Last week, I shared my thoughts on the Fujifilm GFX 50R system as used on a daily basis for about 3 weeks. Today, I share with you some of the pictures I took during those weeks, with some remarks on the conditions they were taken.
Photographs from the Fujifilm GFX50R
All the photographs were shot in Fujifilm raw format and processed with Capture One, exported as full sized a jpeg variant. The jpeg file is further processed on Photoshop 2020. Most of the shots had very little processing done, and thus the workflow is simple and fast. Where noted, to test the dynamic range of the system, some photographs were deliberately underexposed and recovery was attempted in Capture One.
A. Lange & Söhne Cabaret LOG Edition
First shots out of the camera for me. Literally. Setup the camera preferences and setup the mini-studio. And started. ISO 100, f/11, 1/125s. The highest flash sync speed the GFX 50R is capable of is 1/125s, a tad slow for a modern focal plane shutter camera body, but this is the normal shutter speed I use with strobes anyway, so it works well for me.
At the coffeeshop and bicycle shop
The next attempt was to photograph one of my regular coffee baristas. The kopi tiam (coffee shop) was dark, and with AutoISO set for max of 6400, the GFX50R chose 1/4000s at f/2.8 for the shot. The original shot was very dark, with almost no details showing on the man. Shadow detail was recovered with Capture One. Interestingly, though there is noise on the dark areas, the photograph retained much colour integrity and detail throughout and the noise was more like film grain than the usual multi colour noise seen in less able sensors.
The exposure was made worse because I had accidentally moved the Exposure Compensation dial to -3EV. There is no lock on this dial, so it is easy to unintentionally move it. As my shooting style does not include exposure compensation, I disabled the dial with the camera’s custom feature.
Patek Philippe Grand Art Exhibition
We had covered quite a bit of the exhibition earlier, in our review and photographs from the Leica S Type 007. And for the Deployant Special Tour of the exhibition, I had the opportunity to use the GFX 50R, with the 45mm.
Other than the sculpture at the entrance, the other two photographs were taken in dark conditions. The sensor is large enough to show detail even when heavily cropped, as in the second photograph of the group. The third photograph was taken at 1/6s exposure, and remains rather sharp, as the body and lens are easy enough to hand hold.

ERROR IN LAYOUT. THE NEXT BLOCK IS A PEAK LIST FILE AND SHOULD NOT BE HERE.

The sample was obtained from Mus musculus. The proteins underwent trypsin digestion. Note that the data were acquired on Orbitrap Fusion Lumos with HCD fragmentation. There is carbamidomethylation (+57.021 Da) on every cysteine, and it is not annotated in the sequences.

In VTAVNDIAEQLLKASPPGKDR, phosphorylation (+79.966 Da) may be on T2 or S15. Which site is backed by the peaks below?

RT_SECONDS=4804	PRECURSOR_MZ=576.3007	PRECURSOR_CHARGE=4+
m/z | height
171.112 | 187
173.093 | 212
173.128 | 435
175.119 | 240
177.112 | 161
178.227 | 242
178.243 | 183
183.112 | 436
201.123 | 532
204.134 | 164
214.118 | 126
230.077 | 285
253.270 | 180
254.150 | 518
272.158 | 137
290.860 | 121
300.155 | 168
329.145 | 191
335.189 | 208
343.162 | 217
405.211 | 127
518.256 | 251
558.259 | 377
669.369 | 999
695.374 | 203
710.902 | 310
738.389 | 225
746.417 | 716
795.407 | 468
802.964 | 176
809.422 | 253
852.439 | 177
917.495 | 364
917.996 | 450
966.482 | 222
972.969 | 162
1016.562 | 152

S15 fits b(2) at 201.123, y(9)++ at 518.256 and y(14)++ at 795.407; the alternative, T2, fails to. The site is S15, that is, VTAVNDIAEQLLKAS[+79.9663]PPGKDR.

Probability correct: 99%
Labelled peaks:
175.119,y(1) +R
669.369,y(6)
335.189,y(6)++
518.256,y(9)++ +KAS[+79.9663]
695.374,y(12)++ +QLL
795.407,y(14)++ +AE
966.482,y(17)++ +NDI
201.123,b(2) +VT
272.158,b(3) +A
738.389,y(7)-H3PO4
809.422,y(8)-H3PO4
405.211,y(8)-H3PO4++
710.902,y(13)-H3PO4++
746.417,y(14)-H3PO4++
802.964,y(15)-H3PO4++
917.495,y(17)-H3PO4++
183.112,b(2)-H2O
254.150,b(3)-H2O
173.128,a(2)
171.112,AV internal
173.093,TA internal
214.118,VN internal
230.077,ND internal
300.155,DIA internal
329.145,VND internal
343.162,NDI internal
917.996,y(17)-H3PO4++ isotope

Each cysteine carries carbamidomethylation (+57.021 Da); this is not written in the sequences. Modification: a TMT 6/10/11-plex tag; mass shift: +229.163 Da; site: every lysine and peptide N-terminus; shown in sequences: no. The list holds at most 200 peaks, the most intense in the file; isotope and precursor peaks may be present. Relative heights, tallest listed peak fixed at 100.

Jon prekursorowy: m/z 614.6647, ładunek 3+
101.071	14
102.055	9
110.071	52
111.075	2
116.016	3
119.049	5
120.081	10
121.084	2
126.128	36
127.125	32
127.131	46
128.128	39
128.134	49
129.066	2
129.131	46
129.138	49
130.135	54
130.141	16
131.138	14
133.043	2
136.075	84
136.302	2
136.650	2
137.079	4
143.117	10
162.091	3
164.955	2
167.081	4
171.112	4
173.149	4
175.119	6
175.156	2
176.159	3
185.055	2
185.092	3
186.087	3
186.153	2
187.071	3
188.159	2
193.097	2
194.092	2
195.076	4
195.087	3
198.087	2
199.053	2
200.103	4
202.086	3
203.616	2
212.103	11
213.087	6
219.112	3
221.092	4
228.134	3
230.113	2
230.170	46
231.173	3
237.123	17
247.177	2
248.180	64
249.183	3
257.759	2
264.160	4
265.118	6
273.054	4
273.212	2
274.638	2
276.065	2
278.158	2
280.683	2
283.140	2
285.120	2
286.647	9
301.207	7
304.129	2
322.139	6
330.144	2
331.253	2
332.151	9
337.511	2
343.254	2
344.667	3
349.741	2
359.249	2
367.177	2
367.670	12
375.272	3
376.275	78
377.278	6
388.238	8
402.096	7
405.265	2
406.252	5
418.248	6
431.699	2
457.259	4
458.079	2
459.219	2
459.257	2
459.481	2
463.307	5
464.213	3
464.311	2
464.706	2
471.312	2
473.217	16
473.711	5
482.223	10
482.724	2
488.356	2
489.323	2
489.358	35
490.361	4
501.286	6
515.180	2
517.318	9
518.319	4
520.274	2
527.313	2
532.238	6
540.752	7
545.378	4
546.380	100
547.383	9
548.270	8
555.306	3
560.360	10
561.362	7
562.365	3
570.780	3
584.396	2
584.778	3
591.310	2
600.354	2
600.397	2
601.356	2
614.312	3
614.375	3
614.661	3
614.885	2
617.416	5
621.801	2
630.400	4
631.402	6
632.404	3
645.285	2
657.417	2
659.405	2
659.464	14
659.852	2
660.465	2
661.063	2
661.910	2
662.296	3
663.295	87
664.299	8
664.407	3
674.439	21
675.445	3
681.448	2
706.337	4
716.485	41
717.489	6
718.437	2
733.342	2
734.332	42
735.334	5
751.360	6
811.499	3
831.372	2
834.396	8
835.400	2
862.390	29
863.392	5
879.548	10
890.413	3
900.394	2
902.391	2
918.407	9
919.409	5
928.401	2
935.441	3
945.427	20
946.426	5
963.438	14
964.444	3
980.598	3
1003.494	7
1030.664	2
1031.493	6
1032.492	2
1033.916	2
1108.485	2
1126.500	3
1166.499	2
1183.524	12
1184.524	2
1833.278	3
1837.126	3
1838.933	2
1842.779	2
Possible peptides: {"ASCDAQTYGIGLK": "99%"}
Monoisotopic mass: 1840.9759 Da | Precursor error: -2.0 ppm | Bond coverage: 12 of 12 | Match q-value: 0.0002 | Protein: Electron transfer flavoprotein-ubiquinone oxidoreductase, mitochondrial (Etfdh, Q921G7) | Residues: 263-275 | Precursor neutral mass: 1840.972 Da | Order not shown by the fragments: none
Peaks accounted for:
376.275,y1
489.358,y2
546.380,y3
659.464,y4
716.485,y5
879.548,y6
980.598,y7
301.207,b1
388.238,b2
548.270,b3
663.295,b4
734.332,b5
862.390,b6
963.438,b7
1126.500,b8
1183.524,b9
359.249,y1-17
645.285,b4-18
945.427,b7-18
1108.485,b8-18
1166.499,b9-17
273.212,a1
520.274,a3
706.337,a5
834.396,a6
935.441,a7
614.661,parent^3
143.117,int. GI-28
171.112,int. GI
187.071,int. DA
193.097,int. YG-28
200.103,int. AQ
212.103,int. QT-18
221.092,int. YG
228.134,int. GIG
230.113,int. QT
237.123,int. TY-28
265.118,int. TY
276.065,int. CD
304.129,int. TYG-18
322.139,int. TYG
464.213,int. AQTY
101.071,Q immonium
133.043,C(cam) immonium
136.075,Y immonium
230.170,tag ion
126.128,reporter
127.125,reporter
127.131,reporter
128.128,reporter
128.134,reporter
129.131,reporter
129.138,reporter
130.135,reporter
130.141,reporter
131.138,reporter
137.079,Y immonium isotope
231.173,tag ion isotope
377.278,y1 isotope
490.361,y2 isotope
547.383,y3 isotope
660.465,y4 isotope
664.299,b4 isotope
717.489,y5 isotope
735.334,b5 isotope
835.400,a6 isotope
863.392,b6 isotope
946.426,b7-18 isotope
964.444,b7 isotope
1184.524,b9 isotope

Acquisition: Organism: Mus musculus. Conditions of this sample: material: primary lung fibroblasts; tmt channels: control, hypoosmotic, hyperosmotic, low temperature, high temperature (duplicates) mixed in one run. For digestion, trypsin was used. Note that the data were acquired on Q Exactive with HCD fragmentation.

Dresden with Glashütte Original
I took the GFX system to my trip to visit the Glashütte Original manufacture in Germany. It was drizzling when I arrived, and the photograph of the Akademie of Music (aka Lemon Squeezer by the locals) was taken in the light rain. The GFX50R + 45mm had no problems operating in the light rain.
The night shot of the Frauenkirche was taken with a tripod, and at ISO6400. Noise is well controlled at this high ISO. And the picture retained good detail and colour throughout. The final shot above is a panorama of 4 frames stitched made with the 120mm lens. The final image at full size is massive. Tons of detail is captured, for e.g. the time on the bell tower can be easily read on the full resolution image.
The Glashütte Original Seventies and Senator Chronometer Tourbillon
We used photographs of both watches in our full reviews. Links to the review on the caption of the photographs.
The photographs used in the hands-on review of the Breitling Avenger were also taken with the GFX50R and the GF45mm.
We went with Breitling on a tour of the Seletar Airport private aircraft hanger, where numerous aeroplanes were shown, including one aircraft bearing the Breitling livery.
The third photograph in the slide show above is the 100% crop of the second. Note the detail on the watch is sharp. And the texture on the paintwork on the E in the Breitling logo. Shot at f/5.6, 1/60s, ISO 200.
Jaeger LeCoultre Celeste
Photographs used in the detailed review of the JLC Master Grande Tradition Celeste were also taken with the GFX 50R.
Alain Silberstein and Louis Erard
Our report of the new Louis Erard x Alain Silberstein Regulator were also photographed with the GFC 50R with the 45mm. Lighting was very harsh as the photographs were taken at the lobby of the hotel. Excellent details, very sharp. The colour rendition, with AWB was spot on, even with the dodgy lobby lighting.
Concluding thoughts on the Fujifilm GFX 50R with GF45 and GF120 lenses
Overall the image quality delivered by the system is superb, and very good. It falls short slightly, and only very slightly, to the state of the art as expressed by the Phase One XF IQ4 150 and its associated Schneider Kreuznach LS 45mm and 120mm Blue Ring lenses. But as we noted in the review of the GFX50, the Phase One system is about 8 times more expensive than the Fuji, which offers the best bang for the buck.
I am perfectly happy with the overall performance of the GFX50R and am seriously contemplating acquiring the system. With the 120mm macro, it provides 0.5X magnification, which while not ideal, is sufficient. 1X magnification can be achieved by stacking the 18mm and 45mm extension tubes, but this makes the already front heavy system even more unwieldy with 63mm extension. The 45mm is small and light, and at f/2.8 maximum aperture is capable of good bokeh. Alternatively, the new 50mm is even smaller and lighter, and promises to offer similar performance, albeit at a f/3.5 maximum aperture. I haven’t tested the 50mm yet. As a two lens system, with the 120 and either 45 or 50, it covers all my needs for watch macros and general photography, perhaps only in need of a 23mm for ultra wide angle architecture and interior shots to complete the arsenal.
I will compare the GFX 50R to its bigger brother the GFX 50S in another article soon.